Bibtex

@article{00be8ff49ba94cd4861a368bd870e98a,
title = "Increased risk of type 2 diabetes with ascending social class in urban South Indians is explained by obesity: The Chennai urban rural epidemiology study (CURES-116).",
abstract = "AIM: The aim of this study is to determine the factors responsible for differences in the prevalence of diabetes mellitus (DM) in subjects of different social class in an urban South Indian population.MATERIALS AND METHODS: Analyses were based on the cross-sectional data from the Chennai Urban Rural Epidemiology Study of 1989 individuals, aged ≥20 years. Entered in the analyses were information obtained by self-report on (1) household income; (2) family history of diabetes; (3) physical activity; (4) smoking status; (5) alcohol consumption. Biochemical, clinical and anthropometrical measurements were performed and included in the analyses. Social class was classified based on income as low (Rs. <2000) intermediate (Rs. 2000-5000`) and high (Rs. 5000-20000).RESULTS: The prevalence rates of DM were 12.0{\%}, 18.4{\%} and 21.7{\%} in low, intermediate and high social class, respectively (P < 0.001). A significant increase in the risk of diabetes was found with ascending social class (Intermediate class: Odds ratio [OR], 1.7 [confidence interval [CI], 1.2-2.3]; High class: OR, 2.0 [CI-1.4-2.9]). The multivariable adjusted logistic regression analysis revealed that the effect of social class on the risk of diabetes remained significant (P = 0.016) when age, family history of diabetes and blood pressure were included. However, with the inclusion of abdominal obesity in the model, the significant effect of social class disappeared (P = 0.087).CONCLUSION: An increased prevalence of DM was found in the higher social class in this urban South Indian population, which is explained by obesity.KEYWORDS: Asian Indians; South Asians; diabetes; obesity; social class; socio-economic status; urban",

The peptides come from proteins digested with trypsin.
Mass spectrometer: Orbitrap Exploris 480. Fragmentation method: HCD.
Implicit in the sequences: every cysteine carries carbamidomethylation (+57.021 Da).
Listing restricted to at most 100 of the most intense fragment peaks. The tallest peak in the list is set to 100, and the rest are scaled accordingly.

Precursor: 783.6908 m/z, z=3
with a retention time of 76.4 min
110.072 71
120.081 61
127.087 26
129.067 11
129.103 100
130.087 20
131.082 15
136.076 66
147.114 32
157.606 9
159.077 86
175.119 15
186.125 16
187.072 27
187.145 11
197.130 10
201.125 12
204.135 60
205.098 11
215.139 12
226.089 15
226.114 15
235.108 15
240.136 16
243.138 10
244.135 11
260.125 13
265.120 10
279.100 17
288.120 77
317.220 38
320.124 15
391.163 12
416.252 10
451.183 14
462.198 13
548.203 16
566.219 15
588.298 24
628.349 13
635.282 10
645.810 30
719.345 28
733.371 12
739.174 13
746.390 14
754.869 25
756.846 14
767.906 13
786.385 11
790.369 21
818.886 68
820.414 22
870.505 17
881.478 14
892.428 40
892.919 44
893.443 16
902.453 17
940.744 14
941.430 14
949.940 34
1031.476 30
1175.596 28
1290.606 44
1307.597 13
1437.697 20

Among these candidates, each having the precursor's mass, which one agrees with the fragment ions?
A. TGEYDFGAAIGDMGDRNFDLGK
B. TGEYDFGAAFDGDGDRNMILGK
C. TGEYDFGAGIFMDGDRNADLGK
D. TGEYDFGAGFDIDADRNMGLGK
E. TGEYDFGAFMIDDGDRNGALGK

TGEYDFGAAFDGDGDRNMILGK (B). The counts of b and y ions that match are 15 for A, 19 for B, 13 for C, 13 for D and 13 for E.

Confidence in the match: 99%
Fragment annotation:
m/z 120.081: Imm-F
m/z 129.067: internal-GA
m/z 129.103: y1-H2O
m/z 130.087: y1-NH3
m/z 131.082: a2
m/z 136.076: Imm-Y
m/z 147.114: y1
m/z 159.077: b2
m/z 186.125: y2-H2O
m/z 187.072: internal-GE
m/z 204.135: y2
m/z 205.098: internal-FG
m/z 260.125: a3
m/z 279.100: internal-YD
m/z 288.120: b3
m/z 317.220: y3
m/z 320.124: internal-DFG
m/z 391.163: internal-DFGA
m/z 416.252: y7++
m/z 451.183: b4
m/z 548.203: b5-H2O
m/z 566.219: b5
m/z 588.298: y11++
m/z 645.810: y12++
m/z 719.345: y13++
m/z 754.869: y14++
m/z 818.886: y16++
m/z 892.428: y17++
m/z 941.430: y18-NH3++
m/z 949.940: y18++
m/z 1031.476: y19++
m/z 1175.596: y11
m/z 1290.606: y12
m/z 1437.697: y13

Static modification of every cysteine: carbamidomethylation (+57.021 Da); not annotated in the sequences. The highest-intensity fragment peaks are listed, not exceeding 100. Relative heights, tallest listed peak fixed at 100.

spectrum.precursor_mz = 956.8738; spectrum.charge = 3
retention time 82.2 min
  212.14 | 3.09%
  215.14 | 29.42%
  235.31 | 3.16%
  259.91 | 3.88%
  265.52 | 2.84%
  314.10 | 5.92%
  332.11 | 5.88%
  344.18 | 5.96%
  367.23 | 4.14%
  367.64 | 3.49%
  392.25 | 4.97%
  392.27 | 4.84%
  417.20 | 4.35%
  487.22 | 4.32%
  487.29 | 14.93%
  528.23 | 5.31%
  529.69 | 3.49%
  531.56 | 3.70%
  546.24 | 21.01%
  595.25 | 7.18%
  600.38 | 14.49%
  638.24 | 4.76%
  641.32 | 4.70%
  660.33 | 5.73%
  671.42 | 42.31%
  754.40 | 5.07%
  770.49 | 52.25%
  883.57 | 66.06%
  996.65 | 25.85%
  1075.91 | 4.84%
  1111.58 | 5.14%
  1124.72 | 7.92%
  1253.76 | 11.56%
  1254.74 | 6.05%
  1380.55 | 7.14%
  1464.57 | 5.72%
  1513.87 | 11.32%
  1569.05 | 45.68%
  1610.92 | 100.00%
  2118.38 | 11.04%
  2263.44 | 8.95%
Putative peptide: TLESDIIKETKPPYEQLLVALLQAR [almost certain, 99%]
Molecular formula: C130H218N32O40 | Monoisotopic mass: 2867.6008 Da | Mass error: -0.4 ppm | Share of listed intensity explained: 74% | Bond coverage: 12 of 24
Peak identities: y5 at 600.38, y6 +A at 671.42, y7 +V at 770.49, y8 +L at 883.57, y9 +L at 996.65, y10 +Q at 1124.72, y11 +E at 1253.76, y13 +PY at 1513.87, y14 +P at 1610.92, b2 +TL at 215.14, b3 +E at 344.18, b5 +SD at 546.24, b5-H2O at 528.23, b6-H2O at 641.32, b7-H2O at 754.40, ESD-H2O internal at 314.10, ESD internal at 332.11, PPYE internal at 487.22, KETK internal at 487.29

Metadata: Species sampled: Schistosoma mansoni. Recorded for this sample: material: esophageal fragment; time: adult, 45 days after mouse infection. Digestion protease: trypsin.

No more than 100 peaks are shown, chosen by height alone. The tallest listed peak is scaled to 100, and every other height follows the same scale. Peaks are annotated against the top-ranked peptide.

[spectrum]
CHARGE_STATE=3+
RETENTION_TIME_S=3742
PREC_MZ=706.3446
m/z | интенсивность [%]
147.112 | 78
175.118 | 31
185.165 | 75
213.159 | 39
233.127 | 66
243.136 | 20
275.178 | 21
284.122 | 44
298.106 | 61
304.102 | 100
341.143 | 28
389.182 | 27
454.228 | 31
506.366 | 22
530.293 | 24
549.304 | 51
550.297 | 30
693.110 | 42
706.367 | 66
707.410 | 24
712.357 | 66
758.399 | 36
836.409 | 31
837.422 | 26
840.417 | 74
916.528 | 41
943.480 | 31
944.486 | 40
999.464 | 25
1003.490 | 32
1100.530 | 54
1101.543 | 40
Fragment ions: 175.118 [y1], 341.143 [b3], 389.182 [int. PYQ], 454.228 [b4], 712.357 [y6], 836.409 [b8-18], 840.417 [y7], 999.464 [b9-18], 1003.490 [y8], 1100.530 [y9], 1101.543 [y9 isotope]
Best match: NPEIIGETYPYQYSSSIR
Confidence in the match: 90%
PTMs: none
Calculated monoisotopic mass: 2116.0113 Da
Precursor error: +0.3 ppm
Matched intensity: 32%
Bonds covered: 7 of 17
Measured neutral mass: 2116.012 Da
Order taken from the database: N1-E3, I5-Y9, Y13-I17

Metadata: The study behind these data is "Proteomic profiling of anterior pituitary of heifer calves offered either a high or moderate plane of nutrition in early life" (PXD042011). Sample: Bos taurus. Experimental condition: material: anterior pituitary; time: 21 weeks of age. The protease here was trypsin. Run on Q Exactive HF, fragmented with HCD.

author = "Mette Skar and Villumsen, {Anne Berg} and Christensen, {Dirk Lund} and Petersen, {J{\o}rgen Holm} and Mohan Deepa and Ranjana, {Rajit Mohan} and Rajdendra Pradeepa and Viswanathan Mohan",
year = "2013",